Overnight Sensations

The Partridge Inn

Dubbed “PI” by locals, Augusta’s storied Partridge Inn, part of Hilton’s Curio Collection and a member of the Historic Hotels of America, boasts 140 unique rooms and suites; a sleek, modern restaurant; and a rooftop bar offering the city’s best views. There’s history here, too. Built in 1910, the hotel is the closest to Augusta National Golf Course, where the Masters Tournament is played, and has hosted not only famed duffers but also celebrities including Bob Dylan and Michael Jackson.

City Mills Hotel

City Mills Hotel takes its name from its distinctive location: an exquisitely renovated 19th-century grist mill on the banks of the Chattahoochee River in Columbus. The boutique property’s attention to detail truly wows, from the carefully preserved architectural features, which include the original mill’s brick walls and wood beams, to the handsome, locally sourced artwork. The city’s beloved RiverWalk, a linear park leading to downtown, is steps from the front door, while the hotel’s recently opened Millhouse Kitchen + Bar specializes in American cuisine with “a Southern twang.”

Memorable Meals

Mercier Orchards

Tucked away in the lovely little mountain town of Blue Ridge, Mercier Orchards offers one of the state’s prettiest settings in which to dine. During the week, group visitors can enjoy boxed lunches on the deck overlooking the lush, rolling fields, while the cafe serves hearty, homemade meals on the weekend. Groups will also want to peruse the wares at the market and bakery, famous for its fried pies, and enjoy a tour of the farm, a fourth-generation family effort celebrating eight decades in operation this year.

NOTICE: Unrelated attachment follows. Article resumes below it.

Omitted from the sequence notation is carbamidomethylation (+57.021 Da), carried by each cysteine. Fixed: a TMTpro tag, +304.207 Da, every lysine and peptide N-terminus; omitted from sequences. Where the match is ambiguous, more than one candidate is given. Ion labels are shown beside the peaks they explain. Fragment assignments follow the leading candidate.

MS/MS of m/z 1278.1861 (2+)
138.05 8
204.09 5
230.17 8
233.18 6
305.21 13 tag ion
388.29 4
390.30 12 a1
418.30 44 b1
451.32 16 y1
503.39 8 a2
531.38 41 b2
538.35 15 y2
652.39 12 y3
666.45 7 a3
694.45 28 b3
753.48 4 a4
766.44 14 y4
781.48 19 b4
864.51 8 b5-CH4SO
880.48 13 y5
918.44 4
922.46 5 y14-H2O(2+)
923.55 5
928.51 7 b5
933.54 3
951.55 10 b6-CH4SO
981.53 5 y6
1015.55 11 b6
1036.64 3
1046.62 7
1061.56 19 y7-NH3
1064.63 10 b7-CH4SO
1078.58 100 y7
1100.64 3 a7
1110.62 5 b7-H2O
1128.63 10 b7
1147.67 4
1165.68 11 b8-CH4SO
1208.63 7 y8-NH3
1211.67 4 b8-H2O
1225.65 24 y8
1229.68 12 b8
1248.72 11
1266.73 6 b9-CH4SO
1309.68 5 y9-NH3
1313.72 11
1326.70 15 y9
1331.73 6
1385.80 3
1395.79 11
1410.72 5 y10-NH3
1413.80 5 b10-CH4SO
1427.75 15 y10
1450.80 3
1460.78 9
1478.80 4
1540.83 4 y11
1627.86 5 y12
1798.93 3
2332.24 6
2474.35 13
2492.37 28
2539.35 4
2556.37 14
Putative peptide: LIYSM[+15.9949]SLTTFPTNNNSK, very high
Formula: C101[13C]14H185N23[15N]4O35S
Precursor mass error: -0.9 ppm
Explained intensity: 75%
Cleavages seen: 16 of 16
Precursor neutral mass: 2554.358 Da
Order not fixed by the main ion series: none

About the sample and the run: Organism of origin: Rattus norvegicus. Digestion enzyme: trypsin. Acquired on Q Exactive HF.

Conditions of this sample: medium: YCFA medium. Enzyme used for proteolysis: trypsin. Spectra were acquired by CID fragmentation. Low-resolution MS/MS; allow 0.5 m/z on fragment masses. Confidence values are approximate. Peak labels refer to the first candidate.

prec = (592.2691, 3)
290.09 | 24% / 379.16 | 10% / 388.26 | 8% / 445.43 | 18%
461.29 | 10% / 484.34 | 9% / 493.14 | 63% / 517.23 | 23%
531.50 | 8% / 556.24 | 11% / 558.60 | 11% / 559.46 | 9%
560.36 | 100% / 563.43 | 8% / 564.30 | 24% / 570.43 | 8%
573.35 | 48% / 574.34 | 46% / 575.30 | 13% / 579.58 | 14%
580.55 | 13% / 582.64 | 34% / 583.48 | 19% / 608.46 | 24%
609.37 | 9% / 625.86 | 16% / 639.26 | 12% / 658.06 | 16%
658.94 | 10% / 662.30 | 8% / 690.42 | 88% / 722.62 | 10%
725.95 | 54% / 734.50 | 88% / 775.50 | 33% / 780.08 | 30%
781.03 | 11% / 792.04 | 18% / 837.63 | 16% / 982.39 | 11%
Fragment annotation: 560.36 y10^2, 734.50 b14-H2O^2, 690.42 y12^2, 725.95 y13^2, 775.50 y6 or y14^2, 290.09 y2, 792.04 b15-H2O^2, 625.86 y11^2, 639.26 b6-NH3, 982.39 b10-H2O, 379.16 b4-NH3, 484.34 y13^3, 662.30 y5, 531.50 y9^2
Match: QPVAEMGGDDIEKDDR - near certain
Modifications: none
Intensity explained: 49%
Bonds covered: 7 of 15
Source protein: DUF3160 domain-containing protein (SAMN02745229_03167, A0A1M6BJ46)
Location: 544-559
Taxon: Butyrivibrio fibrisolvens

Beaver House Restaurant

The Beaver House Restaurant in Statesboro affords groups the singular opportunity to dine boarding house-style on hearty Southern dishes in a rambling, reputedly haunted home built in 1911. Twice daily, the restaurant serves “traditional Sunday dinners” on large platters meant to be shared, rather than on individual plates. Favorite fare typically includes fried chicken; scratch biscuits prepared with cream; black-eyed peas over rice with a spoonful of pickle relish and chipped Vidalia onion; and loads of sweet tea.